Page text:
James Dashner’s The Maze Runner is another successful young-adult dystopian novel in the vein of books like The Giver and The Hunger Games. You can encourage students to think about the elements in today’s society that are contributing to the popularity of dystopian science fiction as they read this book. Dystopian fiction often examines social problems and is applicable to current events, so students should analyze and discuss what The Maze Runner says about the world today.

While writing The Maze Runner, James Dashner was strongly influenced by Lord of the Flies, and you can draw parallels between Dashner’s work and William Golding’s classic. The Maze Runner can be read in conjunction with Lord of the Flies, or you could compare passages from one to the other to help students study and evaluate these two depictions of a microcosm. Students can examine the type of society adolescent boys create and how such a community resembles and differs from modern day. With the popularity of the film franchise underway, a book-to-film comparison is another means by which you could engage your students.

In general, The Maze Runner offers an exciting—albeit terrifying—world readers can escape to and invest in. They will root for these young adults and recognize themselves in them.

Need further assistance through the maze? Below, you’ll find Prestwick House’s 9 Simple Goals for How to Teach The Maze Runner.

1. Summarize The Maze Runner

Thomas wakes up in a metal box with no memory of who he is. The doors open to reveal a place called the Glade where a community of boys lives. Beyond the wall that surrounds the Glade is the Maze, which is full of monsters called Grievers. A group of runners venture into the Maze to attempt to map it and find a path to freedom. The day after Thomas arrives, a girl is delivered to the Glade—with a note that no other children will follow. Her arrival triggers a change in the Maze, which causes monsters to invade the Glade. As the children try to solve the Maze and Thomas seeks to regain his memories, they discover that they are test subjects in an experiment conducted by a group called WICKED.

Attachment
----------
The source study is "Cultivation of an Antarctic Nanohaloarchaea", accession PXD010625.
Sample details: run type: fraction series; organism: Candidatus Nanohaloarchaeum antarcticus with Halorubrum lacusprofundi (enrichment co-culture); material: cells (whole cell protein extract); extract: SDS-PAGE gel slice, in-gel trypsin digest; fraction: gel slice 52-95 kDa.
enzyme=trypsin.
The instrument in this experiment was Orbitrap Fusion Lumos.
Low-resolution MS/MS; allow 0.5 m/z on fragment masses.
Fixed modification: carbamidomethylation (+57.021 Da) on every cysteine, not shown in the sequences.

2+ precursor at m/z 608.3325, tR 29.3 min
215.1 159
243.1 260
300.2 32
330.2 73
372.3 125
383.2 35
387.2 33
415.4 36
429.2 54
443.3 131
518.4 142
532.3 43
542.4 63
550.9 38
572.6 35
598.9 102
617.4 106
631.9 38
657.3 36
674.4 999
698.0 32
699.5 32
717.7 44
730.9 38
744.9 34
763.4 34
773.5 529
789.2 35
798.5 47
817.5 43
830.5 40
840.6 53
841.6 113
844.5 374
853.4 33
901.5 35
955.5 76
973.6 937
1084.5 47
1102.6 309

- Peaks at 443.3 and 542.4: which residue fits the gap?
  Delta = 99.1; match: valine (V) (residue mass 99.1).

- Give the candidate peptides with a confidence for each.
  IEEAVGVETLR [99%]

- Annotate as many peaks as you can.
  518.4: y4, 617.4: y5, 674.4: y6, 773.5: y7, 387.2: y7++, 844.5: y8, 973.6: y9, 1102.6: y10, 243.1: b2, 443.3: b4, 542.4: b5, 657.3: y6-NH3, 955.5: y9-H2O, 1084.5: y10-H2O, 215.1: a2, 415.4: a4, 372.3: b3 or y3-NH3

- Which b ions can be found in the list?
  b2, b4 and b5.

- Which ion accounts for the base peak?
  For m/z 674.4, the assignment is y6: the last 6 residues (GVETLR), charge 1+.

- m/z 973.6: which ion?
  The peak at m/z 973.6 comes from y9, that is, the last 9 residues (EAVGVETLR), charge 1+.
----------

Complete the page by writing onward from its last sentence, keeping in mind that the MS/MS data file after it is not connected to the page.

Content Warning: The Maze Runner depicts violence and death among children.

2. Identify Objectives for Teaching The Maze Runner :

  • Identify elements of dystopian fiction apparent in The Maze Runner.
  • Trace how characters’ goals and motivations evolve throughout the novel.
  • Discuss the symbolic significance of the Maze, the Glade, the Box, and the sun.
  • Describe how Dashner characterizes the major characters and compare characters’ strengths and weaknesses.
  • Explain the role gender plays in character interactions.
  • Note the two types of conflict present: man vs. man and man vs. society.

3. Pinpoint Key Facts and Literary Elements

Key Facts

  • Publication Date: 2007
  • Length: 375 pages
  • Lexile Measure: 770L
  • Recommended Grade Band: 6-8

Literary Elements

  • Allusion
  • Dystopia
  • Flashback
  • Foreshadowing
  • In medias res
  • Microcosm
  • Symbol
  • Tone

4. Understand Themes and Motifs

  • Identity – Before the boys are tossed into the Glade, their memories are erased. Thomas seeks to understand both who he is and where he came from.
  • Freedom – Some of the boys want to regain their freedom; some are content with their relatively safe lives in the Glade.
  • Survival – The boys must learn to survive on their own, building a new society in the process.

5. Explore Related Works

Theme of Identity

Theme of Freedom

Theme of Survival

6. Employ Films and Other External Resources

7. Consider What Your Students Will Love

  • The feeling of delving into the unknown as they wonder: What’s inside the Maze? Who put the boys in the Glade, and why?
  • The suspenseful cliffhangers

8. Anticipate What Your Students May Struggle With

  • The slang invented for the book—the characters in The Maze Runner use slang words invented by the author, and this results in some unnatural-sounding dialogue.
  • The allegations of misconduct against the author, James Dashner

9. Order The Maze Runner Resources from Prestwick House:

Resource Format
The Maze Runner Paperback Student Edition
The Maze Runner Teaching Unit Reproducible Downloadable 30-Book Set